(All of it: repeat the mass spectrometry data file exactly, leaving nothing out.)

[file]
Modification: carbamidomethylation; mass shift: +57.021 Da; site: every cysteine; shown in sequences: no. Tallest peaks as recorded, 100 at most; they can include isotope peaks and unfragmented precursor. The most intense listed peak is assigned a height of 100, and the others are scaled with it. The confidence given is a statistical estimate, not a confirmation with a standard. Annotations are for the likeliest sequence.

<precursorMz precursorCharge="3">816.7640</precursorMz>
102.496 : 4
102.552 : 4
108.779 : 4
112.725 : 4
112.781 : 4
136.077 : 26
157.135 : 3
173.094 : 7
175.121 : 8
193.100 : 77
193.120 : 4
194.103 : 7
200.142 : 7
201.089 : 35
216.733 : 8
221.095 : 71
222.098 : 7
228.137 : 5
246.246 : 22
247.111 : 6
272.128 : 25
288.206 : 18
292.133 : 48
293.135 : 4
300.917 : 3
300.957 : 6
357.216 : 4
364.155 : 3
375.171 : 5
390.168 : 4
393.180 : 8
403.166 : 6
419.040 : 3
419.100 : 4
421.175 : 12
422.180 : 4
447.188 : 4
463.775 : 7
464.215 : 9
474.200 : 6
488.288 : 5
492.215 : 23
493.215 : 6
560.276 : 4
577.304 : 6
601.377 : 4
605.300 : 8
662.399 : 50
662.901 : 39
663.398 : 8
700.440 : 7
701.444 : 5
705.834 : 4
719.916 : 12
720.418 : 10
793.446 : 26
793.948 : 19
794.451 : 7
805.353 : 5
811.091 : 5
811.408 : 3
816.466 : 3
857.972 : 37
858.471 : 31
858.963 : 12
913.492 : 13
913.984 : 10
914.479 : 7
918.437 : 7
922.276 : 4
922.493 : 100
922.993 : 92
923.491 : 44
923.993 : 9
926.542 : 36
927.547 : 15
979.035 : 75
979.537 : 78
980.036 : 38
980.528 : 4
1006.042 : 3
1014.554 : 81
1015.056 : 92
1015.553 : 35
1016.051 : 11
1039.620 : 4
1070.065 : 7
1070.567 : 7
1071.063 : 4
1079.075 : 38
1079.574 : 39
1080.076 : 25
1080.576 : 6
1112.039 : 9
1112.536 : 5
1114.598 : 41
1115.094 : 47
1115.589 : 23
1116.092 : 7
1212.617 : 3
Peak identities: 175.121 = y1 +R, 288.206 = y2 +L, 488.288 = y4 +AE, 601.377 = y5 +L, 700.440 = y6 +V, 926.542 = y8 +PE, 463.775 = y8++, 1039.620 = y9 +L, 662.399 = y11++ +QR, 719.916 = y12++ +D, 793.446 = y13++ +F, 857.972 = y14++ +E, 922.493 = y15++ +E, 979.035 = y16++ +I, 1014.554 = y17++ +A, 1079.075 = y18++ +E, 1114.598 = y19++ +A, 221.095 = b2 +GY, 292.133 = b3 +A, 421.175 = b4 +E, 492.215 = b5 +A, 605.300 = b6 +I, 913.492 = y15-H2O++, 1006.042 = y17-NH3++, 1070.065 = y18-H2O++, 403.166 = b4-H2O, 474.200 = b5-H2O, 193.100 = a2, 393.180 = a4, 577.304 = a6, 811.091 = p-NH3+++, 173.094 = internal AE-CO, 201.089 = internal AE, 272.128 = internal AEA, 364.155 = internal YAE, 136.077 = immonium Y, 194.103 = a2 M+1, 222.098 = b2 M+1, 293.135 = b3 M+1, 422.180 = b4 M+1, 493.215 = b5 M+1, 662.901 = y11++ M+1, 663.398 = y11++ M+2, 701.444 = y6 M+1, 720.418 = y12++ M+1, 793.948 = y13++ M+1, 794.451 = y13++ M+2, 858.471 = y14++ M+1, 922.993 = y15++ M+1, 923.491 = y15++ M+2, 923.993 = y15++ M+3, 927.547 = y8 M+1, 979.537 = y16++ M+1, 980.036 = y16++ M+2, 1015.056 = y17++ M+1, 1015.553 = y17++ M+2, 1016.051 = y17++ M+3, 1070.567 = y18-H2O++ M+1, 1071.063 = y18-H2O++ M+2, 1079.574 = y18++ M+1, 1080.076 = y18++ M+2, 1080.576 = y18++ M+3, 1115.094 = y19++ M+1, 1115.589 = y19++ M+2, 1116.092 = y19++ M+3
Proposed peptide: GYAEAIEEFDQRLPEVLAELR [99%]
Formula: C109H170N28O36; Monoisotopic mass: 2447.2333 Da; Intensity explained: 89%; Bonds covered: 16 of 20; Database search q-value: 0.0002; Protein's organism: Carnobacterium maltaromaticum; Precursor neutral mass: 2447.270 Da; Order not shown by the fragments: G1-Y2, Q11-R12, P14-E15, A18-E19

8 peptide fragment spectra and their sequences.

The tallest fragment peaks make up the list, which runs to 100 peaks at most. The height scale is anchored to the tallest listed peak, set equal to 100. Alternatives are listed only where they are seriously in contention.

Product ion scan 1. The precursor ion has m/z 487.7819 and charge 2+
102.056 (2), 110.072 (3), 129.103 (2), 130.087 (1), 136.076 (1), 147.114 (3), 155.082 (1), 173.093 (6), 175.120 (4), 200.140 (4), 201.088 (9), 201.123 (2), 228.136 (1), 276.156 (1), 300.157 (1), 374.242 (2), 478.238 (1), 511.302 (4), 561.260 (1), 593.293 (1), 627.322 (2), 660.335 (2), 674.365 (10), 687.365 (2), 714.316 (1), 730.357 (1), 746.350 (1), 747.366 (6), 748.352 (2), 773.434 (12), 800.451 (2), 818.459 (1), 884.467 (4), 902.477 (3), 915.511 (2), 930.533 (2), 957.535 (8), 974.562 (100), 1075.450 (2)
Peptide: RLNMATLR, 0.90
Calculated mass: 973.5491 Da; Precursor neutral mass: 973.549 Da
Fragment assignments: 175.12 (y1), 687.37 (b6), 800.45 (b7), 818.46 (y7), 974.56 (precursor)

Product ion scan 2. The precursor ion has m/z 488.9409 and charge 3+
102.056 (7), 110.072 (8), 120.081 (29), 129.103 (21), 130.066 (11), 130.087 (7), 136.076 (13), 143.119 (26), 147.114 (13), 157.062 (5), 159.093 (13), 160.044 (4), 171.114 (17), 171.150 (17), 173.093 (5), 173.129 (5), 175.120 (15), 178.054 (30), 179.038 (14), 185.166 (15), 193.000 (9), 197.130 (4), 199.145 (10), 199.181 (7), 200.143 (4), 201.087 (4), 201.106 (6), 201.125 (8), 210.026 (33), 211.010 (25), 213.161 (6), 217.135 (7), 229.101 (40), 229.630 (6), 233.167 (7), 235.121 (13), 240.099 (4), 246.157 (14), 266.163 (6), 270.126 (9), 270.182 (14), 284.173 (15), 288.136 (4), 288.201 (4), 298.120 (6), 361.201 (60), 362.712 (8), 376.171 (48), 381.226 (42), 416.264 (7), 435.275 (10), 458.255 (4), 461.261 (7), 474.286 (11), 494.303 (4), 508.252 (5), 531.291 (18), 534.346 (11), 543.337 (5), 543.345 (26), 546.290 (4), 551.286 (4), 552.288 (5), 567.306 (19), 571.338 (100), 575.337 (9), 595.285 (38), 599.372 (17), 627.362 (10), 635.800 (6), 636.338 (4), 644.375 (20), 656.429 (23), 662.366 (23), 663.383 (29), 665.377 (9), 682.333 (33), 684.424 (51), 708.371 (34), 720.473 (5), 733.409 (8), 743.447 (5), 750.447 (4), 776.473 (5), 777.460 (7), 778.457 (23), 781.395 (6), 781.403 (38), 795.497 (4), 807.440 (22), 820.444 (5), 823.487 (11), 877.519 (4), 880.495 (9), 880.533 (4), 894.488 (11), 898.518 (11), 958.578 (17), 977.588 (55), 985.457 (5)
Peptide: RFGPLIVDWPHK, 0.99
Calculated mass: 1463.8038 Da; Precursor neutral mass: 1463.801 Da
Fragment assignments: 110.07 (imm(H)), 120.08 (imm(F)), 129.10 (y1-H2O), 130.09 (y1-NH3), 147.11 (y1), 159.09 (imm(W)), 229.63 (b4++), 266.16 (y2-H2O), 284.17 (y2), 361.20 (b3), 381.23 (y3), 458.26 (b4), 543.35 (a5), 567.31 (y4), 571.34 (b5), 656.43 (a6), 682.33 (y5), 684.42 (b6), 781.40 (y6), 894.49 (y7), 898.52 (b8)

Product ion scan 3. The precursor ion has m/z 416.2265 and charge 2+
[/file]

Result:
Modification: carbamidomethylation; mass shift: +57.021 Da; site: every cysteine; shown in sequences: no. Tallest peaks as recorded, 100 at most; they can include isotope peaks and unfragmented precursor. The most intense listed peak is assigned a height of 100, and the others are scaled with it. The confidence given is a statistical estimate, not a confirmation with a standard. Annotations are for the likeliest sequence.

<precursorMz precursorCharge="3">816.7640</precursorMz>
102.496 : 4
102.552 : 4
108.779 : 4
112.725 : 4
112.781 : 4
136.077 : 26
157.135 : 3
173.094 : 7
175.121 : 8
193.100 : 77
193.120 : 4
194.103 : 7
200.142 : 7
201.089 : 35
216.733 : 8
221.095 : 71
222.098 : 7
228.137 : 5
246.246 : 22
247.111 : 6
272.128 : 25
288.206 : 18
292.133 : 48
293.135 : 4
300.917 : 3
300.957 : 6
357.216 : 4
364.155 : 3
375.171 : 5
390.168 : 4
393.180 : 8
403.166 : 6
419.040 : 3
419.100 : 4
421.175 : 12
422.180 : 4
447.188 : 4
463.775 : 7
464.215 : 9
474.200 : 6
488.288 : 5
492.215 : 23
493.215 : 6
560.276 : 4
577.304 : 6
601.377 : 4
605.300 : 8
662.399 : 50
662.901 : 39
663.398 : 8
700.440 : 7
701.444 : 5
705.834 : 4
719.916 : 12
720.418 : 10
793.446 : 26
793.948 : 19
794.451 : 7
805.353 : 5
811.091 : 5
811.408 : 3
816.466 : 3
857.972 : 37
858.471 : 31
858.963 : 12
913.492 : 13
913.984 : 10
914.479 : 7
918.437 : 7
922.276 : 4
922.493 : 100
922.993 : 92
923.491 : 44
923.993 : 9
926.542 : 36
927.547 : 15
979.035 : 75
979.537 : 78
980.036 : 38
980.528 : 4
1006.042 : 3
1014.554 : 81
1015.056 : 92
1015.553 : 35
1016.051 : 11
1039.620 : 4
1070.065 : 7
1070.567 : 7
1071.063 : 4
1079.075 : 38
1079.574 : 39
1080.076 : 25
1080.576 : 6
1112.039 : 9
1112.536 : 5
1114.598 : 41
1115.094 : 47
1115.589 : 23
1116.092 : 7
1212.617 : 3
Peak identities: 175.121 = y1 +R, 288.206 = y2 +L, 488.288 = y4 +AE, 601.377 = y5 +L, 700.440 = y6 +V, 926.542 = y8 +PE, 463.775 = y8++, 1039.620 = y9 +L, 662.399 = y11++ +QR, 719.916 = y12++ +D, 793.446 = y13++ +F, 857.972 = y14++ +E, 922.493 = y15++ +E, 979.035 = y16++ +I, 1014.554 = y17++ +A, 1079.075 = y18++ +E, 1114.598 = y19++ +A, 221.095 = b2 +GY, 292.133 = b3 +A, 421.175 = b4 +E, 492.215 = b5 +A, 605.300 = b6 +I, 913.492 = y15-H2O++, 1006.042 = y17-NH3++, 1070.065 = y18-H2O++, 403.166 = b4-H2O, 474.200 = b5-H2O, 193.100 = a2, 393.180 = a4, 577.304 = a6, 811.091 = p-NH3+++, 173.094 = internal AE-CO, 201.089 = internal AE, 272.128 = internal AEA, 364.155 = internal YAE, 136.077 = immonium Y, 194.103 = a2 M+1, 222.098 = b2 M+1, 293.135 = b3 M+1, 422.180 = b4 M+1, 493.215 = b5 M+1, 662.901 = y11++ M+1, 663.398 = y11++ M+2, 701.444 = y6 M+1, 720.418 = y12++ M+1, 793.948 = y13++ M+1, 794.451 = y13++ M+2, 858.471 = y14++ M+1, 922.993 = y15++ M+1, 923.491 = y15++ M+2, 923.993 = y15++ M+3, 927.547 = y8 M+1, 979.537 = y16++ M+1, 980.036 = y16++ M+2, 1015.056 = y17++ M+1, 1015.553 = y17++ M+2, 1016.051 = y17++ M+3, 1070.567 = y18-H2O++ M+1, 1071.063 = y18-H2O++ M+2, 1079.574 = y18++ M+1, 1080.076 = y18++ M+2, 1080.576 = y18++ M+3, 1115.094 = y19++ M+1, 1115.589 = y19++ M+2, 1116.092 = y19++ M+3
Proposed peptide: GYAEAIEEFDQRLPEVLAELR [99%]
Formula: C109H170N28O36; Monoisotopic mass: 2447.2333 Da; Intensity explained: 89%; Bonds covered: 16 of 20; Database search q-value: 0.0002; Protein's organism: Carnobacterium maltaromaticum; Precursor neutral mass: 2447.270 Da; Order not shown by the fragments: G1-Y2, Q11-R12, P14-E15, A18-E19

8 peptide fragment spectra and their sequences.

The tallest fragment peaks make up the list, which runs to 100 peaks at most. The height scale is anchored to the tallest listed peak, set equal to 100. Alternatives are listed only where they are seriously in contention.

Product ion scan 1. The precursor ion has m/z 487.7819 and charge 2+
102.056 (2), 110.072 (3), 129.103 (2), 130.087 (1), 136.076 (1), 147.114 (3), 155.082 (1), 173.093 (6), 175.120 (4), 200.140 (4), 201.088 (9), 201.123 (2), 228.136 (1), 276.156 (1), 300.157 (1), 374.242 (2), 478.238 (1), 511.302 (4), 561.260 (1), 593.293 (1), 627.322 (2), 660.335 (2), 674.365 (10), 687.365 (2), 714.316 (1), 730.357 (1), 746.350 (1), 747.366 (6), 748.352 (2), 773.434 (12), 800.451 (2), 818.459 (1), 884.467 (4), 902.477 (3), 915.511 (2), 930.533 (2), 957.535 (8), 974.562 (100), 1075.450 (2)
Peptide: RLNMATLR, 0.90
Calculated mass: 973.5491 Da; Precursor neutral mass: 973.549 Da
Fragment assignments: 175.12 (y1), 687.37 (b6), 800.45 (b7), 818.46 (y7), 974.56 (precursor)

Product ion scan 2. The precursor ion has m/z 488.9409 and charge 3+
102.056 (7), 110.072 (8), 120.081 (29), 129.103 (21), 130.066 (11), 130.087 (7), 136.076 (13), 143.119 (26), 147.114 (13), 157.062 (5), 159.093 (13), 160.044 (4), 171.114 (17), 171.150 (17), 173.093 (5), 173.129 (5), 175.120 (15), 178.054 (30), 179.038 (14), 185.166 (15), 193.000 (9), 197.130 (4), 199.145 (10), 199.181 (7), 200.143 (4), 201.087 (4), 201.106 (6), 201.125 (8), 210.026 (33), 211.010 (25), 213.161 (6), 217.135 (7), 229.101 (40), 229.630 (6), 233.167 (7), 235.121 (13), 240.099 (4), 246.157 (14), 266.163 (6), 270.126 (9), 270.182 (14), 284.173 (15), 288.136 (4), 288.201 (4), 298.120 (6), 361.201 (60), 362.712 (8), 376.171 (48), 381.226 (42), 416.264 (7), 435.275 (10), 458.255 (4), 461.261 (7), 474.286 (11), 494.303 (4), 508.252 (5), 531.291 (18), 534.346 (11), 543.337 (5), 543.345 (26), 546.290 (4), 551.286 (4), 552.288 (5), 567.306 (19), 571.338 (100), 575.337 (9), 595.285 (38), 599.372 (17), 627.362 (10), 635.800 (6), 636.338 (4), 644.375 (20), 656.429 (23), 662.366 (23), 663.383 (29), 665.377 (9), 682.333 (33), 684.424 (51), 708.371 (34), 720.473 (5), 733.409 (8), 743.447 (5), 750.447 (4), 776.473 (5), 777.460 (7), 778.457 (23), 781.395 (6), 781.403 (38), 795.497 (4), 807.440 (22), 820.444 (5), 823.487 (11), 877.519 (4), 880.495 (9), 880.533 (4), 894.488 (11), 898.518 (11), 958.578 (17), 977.588 (55), 985.457 (5)
Peptide: RFGPLIVDWPHK, 0.99
Calculated mass: 1463.8038 Da; Precursor neutral mass: 1463.801 Da
Fragment assignments: 110.07 (imm(H)), 120.08 (imm(F)), 129.10 (y1-H2O), 130.09 (y1-NH3), 147.11 (y1), 159.09 (imm(W)), 229.63 (b4++), 266.16 (y2-H2O), 284.17 (y2), 361.20 (b3), 381.23 (y3), 458.26 (b4), 543.35 (a5), 567.31 (y4), 571.34 (b5), 656.43 (a6), 682.33 (y5), 684.42 (b6), 781.40 (y6), 894.49 (y7), 898.52 (b8)

Product ion scan 3. The precursor ion has m/z 416.2265 and charge 2+